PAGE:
• \$\begingroup\$ Accepted the answer as it seems like a fair consensus. Congrats on 10k! On a similar note does that mean that a fully mechanical language could be considered a language? \$\endgroup\$ Commented Aug 5, 2016 at 18:54
  • \$\begingroup\$ @RohanJhunjhunwala Even though I agree with this answer (since I posted it myself), it would probably be best to wait a couple days and see if there are any alternating opinions, and if the general community agrees too, \$\endgroup\$
    – DJMcMayhem
    Commented Aug 5, 2016 at 18:55
  • \$\begingroup\$ OK unaccepted. (these characters somehow add more meaning to the comment) \$\endgroup\$ Commented Aug 5, 2016 at 18:56
  • 3
    \$\begingroup\$ "both of these languages require a user to type the entire program in to "run"" Actually, you can run vim keystrokes from the command line (which is why you're allowed to count vim answers in bytes). \$\endgroup\$
    – Doorknob
    Commented Aug 6, 2016 at 1:39
  • 1
    \$\begingroup\$ @doorknob Well, really it's more because there is a one to one mapping of keystrokes to bytes. IMO if vim was only runnable with keystrokes, it would still count as a valid "programming language", although whether it should be counted in bytes or keystrokes is another matter. \$\endgroup\$
    – DJMcMayhem
    Commented Aug 6, 2016 at 16:19
  • 1
    \$\begingroup\$ Even if vim required a user to type in the program once at the beginning, that is very different from requiring the user to make logical decisions and perform actions (“find the next orange checkbox and click it” or “press the key indicated at the top of the screen”) to power each computation step. Would you consider plain text a programming language, given that you can provide plain text instructions to the user explaining how to perform a desired computation step-by-step? \$\endgroup\$ Commented Aug 7, 2016 at 23:21
  • 1
    \$\begingroup\$ @AndersKaseorg the user isn't doing math, but spam clicking a button, I do feel like a crucial difference lies there. Plus a JSFiddle can just crank the button. \$\endgroup\$ Commented Aug 7, 2016 at 23:26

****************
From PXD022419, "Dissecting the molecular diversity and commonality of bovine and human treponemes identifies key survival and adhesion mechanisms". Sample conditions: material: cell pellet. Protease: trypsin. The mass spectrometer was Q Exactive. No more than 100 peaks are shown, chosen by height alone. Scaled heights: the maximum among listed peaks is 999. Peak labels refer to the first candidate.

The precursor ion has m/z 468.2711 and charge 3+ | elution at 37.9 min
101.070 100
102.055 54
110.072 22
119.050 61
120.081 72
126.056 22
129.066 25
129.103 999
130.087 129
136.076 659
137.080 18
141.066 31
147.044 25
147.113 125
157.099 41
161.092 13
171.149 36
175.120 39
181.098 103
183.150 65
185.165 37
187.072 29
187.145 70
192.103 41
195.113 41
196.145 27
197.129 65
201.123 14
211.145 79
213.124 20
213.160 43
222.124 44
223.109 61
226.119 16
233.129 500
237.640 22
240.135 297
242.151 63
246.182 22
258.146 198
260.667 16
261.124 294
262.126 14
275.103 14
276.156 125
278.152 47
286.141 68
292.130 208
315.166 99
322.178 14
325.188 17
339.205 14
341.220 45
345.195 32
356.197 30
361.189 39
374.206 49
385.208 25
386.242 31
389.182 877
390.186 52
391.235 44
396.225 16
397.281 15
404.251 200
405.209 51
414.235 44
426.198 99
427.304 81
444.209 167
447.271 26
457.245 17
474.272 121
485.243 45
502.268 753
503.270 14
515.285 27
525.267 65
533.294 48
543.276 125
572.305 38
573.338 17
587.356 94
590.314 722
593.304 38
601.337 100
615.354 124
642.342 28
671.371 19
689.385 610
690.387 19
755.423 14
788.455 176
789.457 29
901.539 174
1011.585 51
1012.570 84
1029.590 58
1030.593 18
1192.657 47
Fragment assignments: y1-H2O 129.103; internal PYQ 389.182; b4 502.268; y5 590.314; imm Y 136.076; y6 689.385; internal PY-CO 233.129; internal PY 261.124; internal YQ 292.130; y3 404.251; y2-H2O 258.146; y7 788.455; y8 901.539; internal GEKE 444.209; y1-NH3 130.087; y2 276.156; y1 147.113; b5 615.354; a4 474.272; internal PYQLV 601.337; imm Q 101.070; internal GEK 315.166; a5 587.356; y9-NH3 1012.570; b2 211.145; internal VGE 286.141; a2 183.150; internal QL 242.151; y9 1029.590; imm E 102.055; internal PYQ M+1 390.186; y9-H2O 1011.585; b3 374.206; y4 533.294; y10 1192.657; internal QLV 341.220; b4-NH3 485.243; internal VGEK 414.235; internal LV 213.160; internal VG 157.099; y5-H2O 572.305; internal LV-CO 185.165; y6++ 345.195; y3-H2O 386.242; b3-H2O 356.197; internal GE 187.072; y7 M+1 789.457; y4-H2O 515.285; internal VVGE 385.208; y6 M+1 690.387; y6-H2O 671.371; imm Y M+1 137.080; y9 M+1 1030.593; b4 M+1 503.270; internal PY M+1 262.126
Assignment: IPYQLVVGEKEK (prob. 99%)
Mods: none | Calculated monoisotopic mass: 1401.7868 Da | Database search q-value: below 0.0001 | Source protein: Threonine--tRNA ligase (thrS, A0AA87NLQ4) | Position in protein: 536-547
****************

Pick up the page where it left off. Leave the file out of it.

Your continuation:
• \$\begingroup\$ For HTML/CSS, does the crank need to be turned a specific number of times? Aka, if my challenge is: "Output 'X' 4 times", and my program requires that the crank be turned 4 times, then we are effectively storing data in the number of crank turns. \$\endgroup\$ Commented Aug 8, 2016 at 17:32
  • \$\begingroup\$ the code can be written so that efter the needed amount of cranks, it will produce no more output @NathanMerrill from what i understand \$\endgroup\$ Commented Aug 9, 2016 at 2:02
  • \$\begingroup\$ It is a language - however, for the usual definition of programming, it can't be used for programming. \$\endgroup\$ Commented Aug 15, 2016 at 6:23
  • 1
    \$\begingroup\$ In 1950 it would have been considered a very powerful language, at that time manual operation while computing was the standard. \$\endgroup\$
    – Emmanuel
    Commented Aug 19, 2016 at 11:59
  • \$\begingroup\$ Someone should make a Rube Goldberg "Mechanical Language". \$\endgroup\$
    – mbomb007
    Commented Aug 19, 2016 at 17:16

You must log in to answer this question.

Not the answer you're looking for? Browse other questions tagged .